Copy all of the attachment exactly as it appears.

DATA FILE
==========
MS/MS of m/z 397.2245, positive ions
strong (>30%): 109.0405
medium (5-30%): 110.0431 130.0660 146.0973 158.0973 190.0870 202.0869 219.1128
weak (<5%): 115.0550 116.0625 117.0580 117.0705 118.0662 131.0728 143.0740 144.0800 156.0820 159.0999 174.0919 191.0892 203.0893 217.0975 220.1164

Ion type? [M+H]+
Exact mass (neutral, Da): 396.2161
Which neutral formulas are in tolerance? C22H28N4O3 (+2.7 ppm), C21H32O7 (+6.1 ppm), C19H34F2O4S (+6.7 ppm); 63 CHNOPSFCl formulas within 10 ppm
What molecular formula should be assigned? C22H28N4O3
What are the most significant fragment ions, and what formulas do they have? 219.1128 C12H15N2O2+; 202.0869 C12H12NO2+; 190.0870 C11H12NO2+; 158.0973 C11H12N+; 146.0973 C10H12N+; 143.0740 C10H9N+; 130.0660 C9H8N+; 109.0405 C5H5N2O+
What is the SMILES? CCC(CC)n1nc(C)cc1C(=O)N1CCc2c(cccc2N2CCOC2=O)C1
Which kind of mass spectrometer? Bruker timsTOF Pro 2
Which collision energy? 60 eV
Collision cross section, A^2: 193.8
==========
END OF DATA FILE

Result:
MS/MS of m/z 397.2245, positive ions
strong (>30%): 109.0405
medium (5-30%): 110.0431 130.0660 146.0973 158.0973 190.0870 202.0869 219.1128
weak (<5%): 115.0550 116.0625 117.0580 117.0705 118.0662 131.0728 143.0740 144.0800 156.0820 159.0999 174.0919 191.0892 203.0893 217.0975 220.1164

Ion type? [M+H]+
Exact mass (neutral, Da): 396.2161
Which neutral formulas are in tolerance? C22H28N4O3 (+2.7 ppm), C21H32O7 (+6.1 ppm), C19H34F2O4S (+6.7 ppm); 63 CHNOPSFCl formulas within 10 ppm
What molecular formula should be assigned? C22H28N4O3
What are the most significant fragment ions, and what formulas do they have? 219.1128 C12H15N2O2+; 202.0869 C12H12NO2+; 190.0870 C11H12NO2+; 158.0973 C11H12N+; 146.0973 C10H12N+; 143.0740 C10H9N+; 130.0660 C9H8N+; 109.0405 C5H5N2O+
What is the SMILES? CCC(CC)n1nc(C)cc1C(=O)N1CCc2c(cccc2N2CCOC2=O)C1
Which kind of mass spectrometer? Bruker timsTOF Pro 2
Which collision energy? 60 eV
Collision cross section, A^2: 193.8